BOB BRAY Daniel and the Land Board Gubernatorial Opponents Charge Him With Complicity or Unwitting Scaindal Assist AUSTIN In 1949, the Texas Legislature instituted a multi-million :dollar program to help its \\Vol -ld War II veterans buy land. Governor Allan Shivers, Land ‘-CorninisSioner Bascom Giles, and At’ torney General Price Daniel were designated by legislative authority as : olde Of. hrs the purse strings for the . giant project. The -faot that the program. developed . into the state’s biggest corruption scandal, with Giles sent to prison and many others indicted; is history. .But the issue, so far as some Texas –voters is concerned, won’t be settled until July 28, or possibly until August 25. The question of what legal, constitutional, or moral responsibility, if any. Price Daniel had in the veterans’ land scandals has deVeloped into a major campaign talkins -b point. Ralph -O’Daniel have in varying. degrees .charged Daniel with . being a party, to the scandals or at least giving them an 1111W i i -ng assist. O’haniel has levelled almost pointblank accusations of complicity against Daniel. In a television speech in Austin last week he said there were “many people involved in the “lard -scandals who had not yet been exposed and that Daniel was being run -for the office to -make sure the investigation wasn’t completed. O’Daniel. has repeatedly stated “The people of Texas are not going to send one member of the corrupt Veterans Land Board to prison and …..The Observer has obtained a copy ,o f the ultra-conservative Texas Manufacturers’ Assn. list of candidates for the Texas House and Senate who are “considered most favora Is That a Crime? rro the Editor : I inisinformed about the “organized la. bor leaders trying to take over. political power.” I think theyare trying to help a good Man be elected to the governor’s chair who will not “court capital” and sell the laboring class of people down the river in order to feather his own nest…If the friends want to help him get elected to office , is that a crime ? MRS. ETHEL W. JACKSON 3727 San Jacinto, Dallas 4 Shocked. To the Editor : As a loyal Democrat with unbroken record for supporting liberals and a fervent admirer of the Observer I was shocked by editorial in July 11 issue. Adinitting both Wilson and Moore wer fine public figures and that Wils how can you say Moore is better qualified for attorney general? What has happened to the proud banner, “We hew hard to the. truth as we find it and the right as’ we see it”?’ BILL DAZEY Texas City \(We’re sorry if you’re disillusioned, but as the editorial sought to explain, we feel there are moi* issues -involved than the one you regard as decisive.. As for the banner, it is: still on the mast, and we are still trying to live by it. then. ,turn around and put another .member i.ii the-Governor’s chair.” YarhOrOugh’S charges have not been -as strong, but they have been plain: “You can’t stop corruption unless you elect someone who has no ties with that crowd … The junior senator flew all the way frOmWashington, in 1954 to ‘make speeches for his land board buddy ‘While bigger. deals were. being made.” YarbOrough says Daniel votedfor 64 block ,land de _als when he’ was on the board. Daniel has taken heated ,exception to O’Daniel’s remarks, particularly where the former governor has left an implication that Daniel still is: a member of the land board. He emphasizes that he hasn’t served on the board in four years. A SEARCH of minutes of land board meetings, brings out some interesting, facts and figures on the board’s activities during -Daniel’s tenure as attorney general. For example, the minutes show that Daniel attended 15 of the 16 land board meetings in 1949, 16 of the 28 meetings in 1950, only six of the 31 meetings in 1951, and none in 1952. However, when Daniel did not attend the meetings, he was represented by a ‘Member of his staff. Charles Mathews, an assistant -. attorney general, attended the meetings more than 50 times, more meetings ble from the businessman’s viewpoint.” In the contested Senate races, the T. M. A. endorsements go to Bill Wood of Tyler, Joe Pyle of Fort Worth, Johnnie B. Rogers of Austin, Jack Fisk of Wharton, Bill Shireman of Corpus Christie, Abraham Kazen ofLaredo, Floyd Bradshaw of ,Weatherford s George Moffett of Chillicothe, 0. E. Latimer of San Antonio, and Grady Hazlewood of Amarillo. Either Rogers Kelley of Edinburg or H. R. Hudson of Brownsville is all right with -T. M. A., and they check both Preston Smith and Carroll Cobb in. Lubbock. Reps. Jack Brooks and Clark Thompson were ranked best . in a Texas AFL-CIO assessment of the voting records of Texas Congressmen; With “right” votes first and “wrong” votes second; the congressmen were rated this way: Brooks and Thompson, both 19-4; -.Thornberry and Wright, both 18-4; Ikard, 18-5; Patmail, 17-4; Kilgore and Mahon, both 15-8 ; Poage, 14-9; Rutherford, 13-10; Thomas, 12-10; Rogers, 12-11; Bell, 11-8; Teague, 11-10; Burleson, 11-12; Fisher, 9-13; Dowdy, 8-14 ; Dies, 7-15 ; Alger, 3-20; Gentty, 2-18. Twenty-three issues were selected, among them support of reciprocal trade, aid for underdeveloped nations, mutual aid to -friendly nations, a $20 tax cut for each dependent, the 1 . . minimum wage, 90 percent farm price supports, public power projects, the soil bank, extended social security, public housing, federal highway building, and the Fulbright-Harris natural gas bill. The first road signs for’Price Daniel identified him as a U.S. Senator. This was recognized as a mistake, since it suggested the fact that he has two more years of his Washington term to serve, and new posters identifying him by name only replaced them. …. Judge John Young of Cttspus, castigating incumbent Congressman John Bell for .accepting $28,000 in “legal fees” frorn promoters of block vet land deals, said : “This campaign will be no more sordid than the record of my opponent.” than Daniel attended, over. the four year period. joeSGreenhill, currently Daniel’s state campaign manager, represented Daniel at three of the meetings. Since all veterans’ land purchase commitments were taken as individual applications, it would baVe been difficult, but not impossible, for land boare Members to have deduced that `Some were “block deals.” The. board would meet. and consider -a list of from 50 to more than 300 commit ments, usually listed alphabetically-. There were a dozen instances, refleeted-. in the search ofthe records, where “block deals” may have been -stiggested in the minutes by the fact that from 20 to 50-odd veteran applicants were listed for purchase of land in a single .county and ‘Most would seek the maximum loan of $7,500, or nearly that amount: -.Counties where the suspected deals occurred include . Deaf Smith, Fort s .Medina, ReeVes, and ..Zavala. For example,-Minutes, of the meeting of. Feb. 5, 1952, show. that 32. of the 141 commitments for thatdate were for, 40-acre tracts in Deaf Smith County. Sixteen of the tracts were FRANKLY SPEAKING MARSHALL As a new set of precinct conventions approach, it is , time to speculate on the gains of moderation.. What will be the success of the of the Johnsonites in erasing a part of the defeat they snatched from the jaWs of victory a. Dallas? A new pamphlet from . the “Texas Democratic_Party,” headquarters San Antonia. again reminds us that the first step in insuring victory forDemocrats is “delivery of the control of the Democratic Party machinery out of the hands of the ShivercratsRepublican leaders” and warns militants “to watch .for the fast-moving politicians who may take the ball and run with it be fore you even Show up or may try the hidden-ball trick While you are looking.” There,is’an old, French proverb that runs : “Never mention a rope in the house of a man who has been hanged.” One can. but..wonder ” bow this call to vigilance will appeal to, -say, the Dallas County -delegatibn of last May., Did it not swelter outside . .Convention hall while Senator Johnson tried to. force Mrs. Lloyd Bentsen NEW WAVERLY It is hot. It is dry. There is;a. COn. stant wind. Once a long time ago, when people had “continued fever” instead of -typhus or typhoid and “intermittent fever” ‘instead of malaria which rises and falls on a regular schedule …. once we had a July like this when the furniture was hot to the touch and the sheets on the bed were as hot as though they had been freshly-ironed. , But there was no primary election bearing down on the wings=of the calendar, and there’wereTlenty of Ovate; melons and cantaloupes and peaches. Now the armadillos eat the watermelons and cantaloupes before they ripen, and some mineral or such has gone from the soil, and the nematodes have come in, so the peach trees are all dead. And down in the lower right hand corner of the ballot is that indecent so-called referendum every word of which is an insult to the people of Texas. priced. at $6,783 each and the other 16 ,were-liSted at $6,794 each. for a total Cost of $217,232’. Qnly s one of the 32 veterans linvolYed , was a resident of Deaf Smith County, while 25 listed their addresseS as Dallas. Charles Mathews represented Daniel at the meeting. At the land. board meeting of October 17, 1950, 28 of the total 94 commitments were for purchases of land in Hidalgo County.. In 25 of the sales -acreageS involved varied from . 39 to 46 acres, and 21 pieces of the land -were ‘priced between $7,000 and $7,.500; the .maximuM at that, time. The total price was approximately $200, 000. Daniel attended the session. N 0 BLOCK DEALS are recorded on the face of the minutes. This, in facts -was the principal line of defenSe used by Governor Allan Shivers and Daniel’s successor 611 the board, Attorney General John Ben -Shepperd. They both said they could not tell from the minutes that .block deals were being approved. Only the names of the veteran applicants and –essential: details. of .their purchases …show inthe minutes. The senator’s answer to O’Daniel’s charges is the only public hint that Daniel might have – suspected; or feared, -graft in the land program. “I was the first person to oppose promotional type block landdeals,” he said in Victoria. “That . policy was never changed with my knowledge or consent.” in as committeewoman ? The Johnsonites ‘were too crude even to hide the ball ; they preferred to bang the liberals in the face with it. But back to the future, so to speak. No rational person expects as great a Democratic landslide at the precinct conventions as occurred last May. Thanks to Johnson, a “Shivercrat-Remittee will organize the September convention. How many actual Democrats may expect to be on the temporary roll of delegates where their opponents have sent in a rump delegation ? Could the . Democrats complain if the committee embraced by the senator should follow his illustrious example and conduct the entire business of the convention with the delegates seated on the temporary roll as the only voting body of the session? Ah, pundits of the inside circle! They issue a callto “Follow through to make certain that you won’t wind up” ,with a bunch of the wrong people representing .you at the state convention.” The lie is deep in the rough after the dubbed shot at Dallas, and little wonder they cry out now: “Quick, caddy, the niblick-!” FRANKLIN TONES By.Countryside and ToWn There are three sections of the referendum. Number one . is worded trickily, and whichever way yisu mark it you cannot be sure that it will be what you thought it would be. Number two calls -fog a law which is already on the statute books of the State of Texas. And ,numberthree is just plain treason. Those candidates who plan to meet federal troops with the Texas Rangers on the Louisiana border of -Texas just possibly might Meet themselves on the way to the federal prison in Atlanta if they really have the resolve they boast they do. . SO what to do? For myself .1 will have no part or parcel in it. There are fifteen lines of printing in that lower right hand corner of the ballot.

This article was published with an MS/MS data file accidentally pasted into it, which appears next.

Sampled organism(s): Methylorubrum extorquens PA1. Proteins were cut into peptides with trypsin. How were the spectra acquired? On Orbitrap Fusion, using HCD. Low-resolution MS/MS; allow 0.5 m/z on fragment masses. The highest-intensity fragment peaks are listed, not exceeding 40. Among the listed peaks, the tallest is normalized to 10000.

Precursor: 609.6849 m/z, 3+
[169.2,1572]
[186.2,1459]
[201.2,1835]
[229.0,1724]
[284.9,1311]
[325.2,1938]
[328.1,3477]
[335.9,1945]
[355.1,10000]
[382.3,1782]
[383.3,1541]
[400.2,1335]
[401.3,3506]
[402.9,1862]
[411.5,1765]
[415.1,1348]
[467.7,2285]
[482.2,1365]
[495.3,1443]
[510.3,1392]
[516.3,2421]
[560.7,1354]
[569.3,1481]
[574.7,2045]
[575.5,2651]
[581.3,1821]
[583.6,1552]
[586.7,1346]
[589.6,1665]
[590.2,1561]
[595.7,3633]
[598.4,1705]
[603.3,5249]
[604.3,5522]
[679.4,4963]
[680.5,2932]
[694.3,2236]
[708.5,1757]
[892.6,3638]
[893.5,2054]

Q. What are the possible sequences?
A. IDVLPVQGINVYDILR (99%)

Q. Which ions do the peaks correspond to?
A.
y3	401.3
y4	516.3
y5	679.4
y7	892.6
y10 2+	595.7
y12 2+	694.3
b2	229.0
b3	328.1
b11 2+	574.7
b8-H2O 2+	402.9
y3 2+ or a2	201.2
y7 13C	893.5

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The Texas Rangers are tasked with investigating corruption and crimes by public officials. Those officials are rarely held accountable.